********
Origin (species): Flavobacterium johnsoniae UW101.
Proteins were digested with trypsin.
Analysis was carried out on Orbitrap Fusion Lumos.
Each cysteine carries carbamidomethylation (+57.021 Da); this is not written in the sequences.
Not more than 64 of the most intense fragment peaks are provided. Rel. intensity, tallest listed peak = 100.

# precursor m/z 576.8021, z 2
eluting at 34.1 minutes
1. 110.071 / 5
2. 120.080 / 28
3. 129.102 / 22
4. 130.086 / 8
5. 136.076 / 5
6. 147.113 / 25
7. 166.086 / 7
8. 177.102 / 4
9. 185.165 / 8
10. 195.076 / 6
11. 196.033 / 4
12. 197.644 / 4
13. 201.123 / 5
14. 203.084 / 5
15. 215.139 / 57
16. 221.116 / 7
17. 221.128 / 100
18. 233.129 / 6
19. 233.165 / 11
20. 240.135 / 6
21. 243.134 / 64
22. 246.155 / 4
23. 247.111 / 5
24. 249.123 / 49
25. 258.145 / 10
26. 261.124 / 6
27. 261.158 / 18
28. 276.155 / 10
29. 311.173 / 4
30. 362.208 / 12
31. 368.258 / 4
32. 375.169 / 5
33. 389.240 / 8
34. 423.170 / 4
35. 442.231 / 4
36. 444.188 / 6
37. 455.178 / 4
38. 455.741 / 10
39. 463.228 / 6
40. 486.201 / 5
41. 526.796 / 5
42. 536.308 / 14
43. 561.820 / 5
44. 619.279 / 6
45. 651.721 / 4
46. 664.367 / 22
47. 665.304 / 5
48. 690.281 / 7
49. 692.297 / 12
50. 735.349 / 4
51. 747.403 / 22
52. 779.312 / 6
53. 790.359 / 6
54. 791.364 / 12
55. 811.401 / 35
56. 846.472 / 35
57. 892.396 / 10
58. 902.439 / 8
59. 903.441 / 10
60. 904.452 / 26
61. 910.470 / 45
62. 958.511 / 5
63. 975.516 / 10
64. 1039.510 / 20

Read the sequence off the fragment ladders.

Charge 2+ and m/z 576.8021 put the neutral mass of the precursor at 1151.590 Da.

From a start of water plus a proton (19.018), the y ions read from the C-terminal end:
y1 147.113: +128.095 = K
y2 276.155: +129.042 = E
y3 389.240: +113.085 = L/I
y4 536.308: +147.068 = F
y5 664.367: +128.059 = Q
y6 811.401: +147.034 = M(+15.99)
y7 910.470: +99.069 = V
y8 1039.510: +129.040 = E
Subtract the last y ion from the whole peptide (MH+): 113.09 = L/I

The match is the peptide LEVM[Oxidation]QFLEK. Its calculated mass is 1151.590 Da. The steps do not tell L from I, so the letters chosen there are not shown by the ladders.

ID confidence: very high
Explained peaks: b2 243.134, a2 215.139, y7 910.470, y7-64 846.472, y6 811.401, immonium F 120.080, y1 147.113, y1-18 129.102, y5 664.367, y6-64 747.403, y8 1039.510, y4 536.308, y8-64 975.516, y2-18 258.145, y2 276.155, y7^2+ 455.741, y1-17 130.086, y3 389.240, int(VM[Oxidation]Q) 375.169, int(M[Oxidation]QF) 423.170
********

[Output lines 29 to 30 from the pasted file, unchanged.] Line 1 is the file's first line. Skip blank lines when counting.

22. 246.155 / 4
23. 247.111 / 5